My now 4 1/2 yo had a smooth transition after just a few days. We had our ups and downs, but mostly it was really, really smooth. And still, we had personality conflicts at the "hard times" of typical toddlerhood that I do feel were adoption related. He was more manipulative at a younger age than I truly thought was possible (and had scoffed at other mother's similar claims prior to my experiences with him
)

My now 2 1/2 yo--well there are lots of posts here of me crying my eyes out at how hard it has been. He had a rough transition, lots of grief, lots of mistrust, and was just generally frustrating and tiring to parent. Add in unexpected medical issues, language delay, and that he came home already mobile...well, it was/is just really, really hard. He slept poorly for so long our social worker actually told me it was more important that I go to a hotel/leave him with a sitter and sleep that to worry about bonding, etc. I lived so sleep deprived for so long I developed chronic health problems from it. I am still sleep deprived, and we are probably at the plateau (due to some of his health issues), so it is unlikely to get much better from this point. At a year and a half home, I feel like we are finally beginning to see the light. I htink we have mroe good moments than bad at this point. But I still find myself not the parent I want to be, nor am capable of being. This one, well he is a button pusher. He likes to test limits, he likes to manipulate, he likes to deliberately disobey/break rules, hew is extremely impatient and demanding. It has so traumatized DH that he has said no to adopting again.

So, in addition to what ROM posted (most of which we did/do as well), here is what has helped me:

--talk to people about how you are feeling!!! and how hard it is! I felt for a long time that I should just be happy, although I did share on here, but not IRL so much because I thought people wouldn't understand or would judge. But they didn't. And just having others acknowledge that I wasn't crazy or a bad mom helped tremendously! A counselor would have been an excellent option, and one I would have pursued except for a significant change in finances right after he came home. But I surrounded myself with people who could support me, even if they themselves parented differently than me, and just listen.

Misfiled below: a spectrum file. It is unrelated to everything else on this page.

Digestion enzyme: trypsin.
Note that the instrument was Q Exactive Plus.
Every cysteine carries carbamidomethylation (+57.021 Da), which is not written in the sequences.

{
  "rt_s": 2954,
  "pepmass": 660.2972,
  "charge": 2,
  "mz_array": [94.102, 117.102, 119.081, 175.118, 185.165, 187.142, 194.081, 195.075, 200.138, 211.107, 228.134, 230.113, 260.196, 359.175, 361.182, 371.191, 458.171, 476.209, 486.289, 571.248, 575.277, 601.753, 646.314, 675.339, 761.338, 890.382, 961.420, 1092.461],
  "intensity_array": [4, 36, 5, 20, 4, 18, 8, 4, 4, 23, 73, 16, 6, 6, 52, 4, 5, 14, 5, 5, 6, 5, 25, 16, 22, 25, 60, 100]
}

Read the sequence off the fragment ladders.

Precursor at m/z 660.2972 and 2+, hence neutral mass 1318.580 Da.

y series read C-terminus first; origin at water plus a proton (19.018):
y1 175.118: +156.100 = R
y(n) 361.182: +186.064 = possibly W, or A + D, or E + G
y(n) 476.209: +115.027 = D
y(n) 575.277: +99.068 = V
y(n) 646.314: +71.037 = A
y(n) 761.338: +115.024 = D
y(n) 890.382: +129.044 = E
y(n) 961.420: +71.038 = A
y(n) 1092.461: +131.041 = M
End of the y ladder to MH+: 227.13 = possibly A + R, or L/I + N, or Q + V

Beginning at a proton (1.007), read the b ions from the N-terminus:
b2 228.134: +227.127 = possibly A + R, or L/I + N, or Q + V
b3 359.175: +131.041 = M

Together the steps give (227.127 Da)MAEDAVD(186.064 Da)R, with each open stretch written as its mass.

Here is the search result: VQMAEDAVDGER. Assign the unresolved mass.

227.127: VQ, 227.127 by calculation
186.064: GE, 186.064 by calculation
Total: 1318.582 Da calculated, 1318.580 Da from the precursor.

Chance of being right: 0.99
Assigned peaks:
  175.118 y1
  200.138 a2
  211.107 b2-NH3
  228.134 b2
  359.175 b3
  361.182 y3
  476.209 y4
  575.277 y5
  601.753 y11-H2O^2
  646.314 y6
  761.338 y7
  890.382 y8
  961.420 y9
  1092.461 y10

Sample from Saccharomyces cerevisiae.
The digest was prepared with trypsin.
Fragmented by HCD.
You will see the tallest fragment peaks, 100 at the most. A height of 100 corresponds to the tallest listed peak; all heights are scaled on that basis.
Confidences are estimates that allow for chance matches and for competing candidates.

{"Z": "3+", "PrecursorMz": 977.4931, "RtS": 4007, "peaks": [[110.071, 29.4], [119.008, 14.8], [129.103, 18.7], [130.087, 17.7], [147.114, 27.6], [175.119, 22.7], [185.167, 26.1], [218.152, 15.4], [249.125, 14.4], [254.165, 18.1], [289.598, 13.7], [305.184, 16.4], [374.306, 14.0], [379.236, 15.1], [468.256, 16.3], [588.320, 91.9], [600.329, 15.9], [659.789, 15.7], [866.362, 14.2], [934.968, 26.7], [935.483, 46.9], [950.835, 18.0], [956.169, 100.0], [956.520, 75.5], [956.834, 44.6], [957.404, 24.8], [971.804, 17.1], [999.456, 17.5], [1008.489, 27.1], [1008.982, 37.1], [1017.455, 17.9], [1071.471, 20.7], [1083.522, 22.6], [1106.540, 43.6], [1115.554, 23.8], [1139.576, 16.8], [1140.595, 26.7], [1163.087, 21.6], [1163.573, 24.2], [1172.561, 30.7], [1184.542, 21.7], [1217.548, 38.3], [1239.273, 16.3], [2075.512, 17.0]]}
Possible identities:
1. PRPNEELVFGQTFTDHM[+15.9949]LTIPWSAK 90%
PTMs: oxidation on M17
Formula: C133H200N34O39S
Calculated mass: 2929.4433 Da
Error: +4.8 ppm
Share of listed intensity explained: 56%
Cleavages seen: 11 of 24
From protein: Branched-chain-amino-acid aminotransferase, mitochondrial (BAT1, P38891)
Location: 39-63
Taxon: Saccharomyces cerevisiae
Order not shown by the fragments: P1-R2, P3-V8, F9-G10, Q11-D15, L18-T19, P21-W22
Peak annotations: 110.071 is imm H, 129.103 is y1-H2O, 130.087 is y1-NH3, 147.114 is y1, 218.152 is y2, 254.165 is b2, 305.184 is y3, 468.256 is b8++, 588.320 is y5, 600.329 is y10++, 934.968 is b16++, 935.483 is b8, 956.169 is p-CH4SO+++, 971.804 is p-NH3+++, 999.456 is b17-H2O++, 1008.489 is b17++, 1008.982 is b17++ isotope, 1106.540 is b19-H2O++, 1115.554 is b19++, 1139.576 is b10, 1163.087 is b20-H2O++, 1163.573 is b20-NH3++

--I gave up my AP ideal of not leaving my child with other people. We already knew I would need childcare in a way that I hadn't with the others since I am in grad school, and so we included her in our inner circle as far as bonding purposes, which helped him to be comfortable with her a lot. But I found that getting away for school wasn't enough--I needed me time that was more unfocused. And so I have utilized church nurseries, and classes with childcare way more that with my other children so young. I needed to be able to breath and escape and not suffocate. And I was/am a better Mom for it. Just a few weeks ago, I put him in preschool PT, going to FT in March (instead of the sitter, whose scheduled didn't work with mine this semester). I need him to be there in summer for my school requirements, and wanted togive plenty of time for transition, but am breathing much easier having him gone for part of the day. I also leave him with DH and go to my friend's houses more in the evenings than I did when the others were little.

--similar to "fake it and make it", sometimes I measure time in minutes, not hours or days. I can get through the next 3 minutes without yelling type thinking. In the same way, I also start over at each time I lose it, and try to just let it go. I also gave my permission to walk away from difficult situations sometimes.

--prayer. I need the reminder to be still, to calm, to be at peace. Not much else I can say here, but if you don't have a time to pray or meditate, I encourage you to find the space to do it.

--do little things for me. Whether its the special chocolates that I like, or the coffee, a pedicure, or just planning away to grocery shop by myself so I can browse and linger. I need to recharge and feel like me again.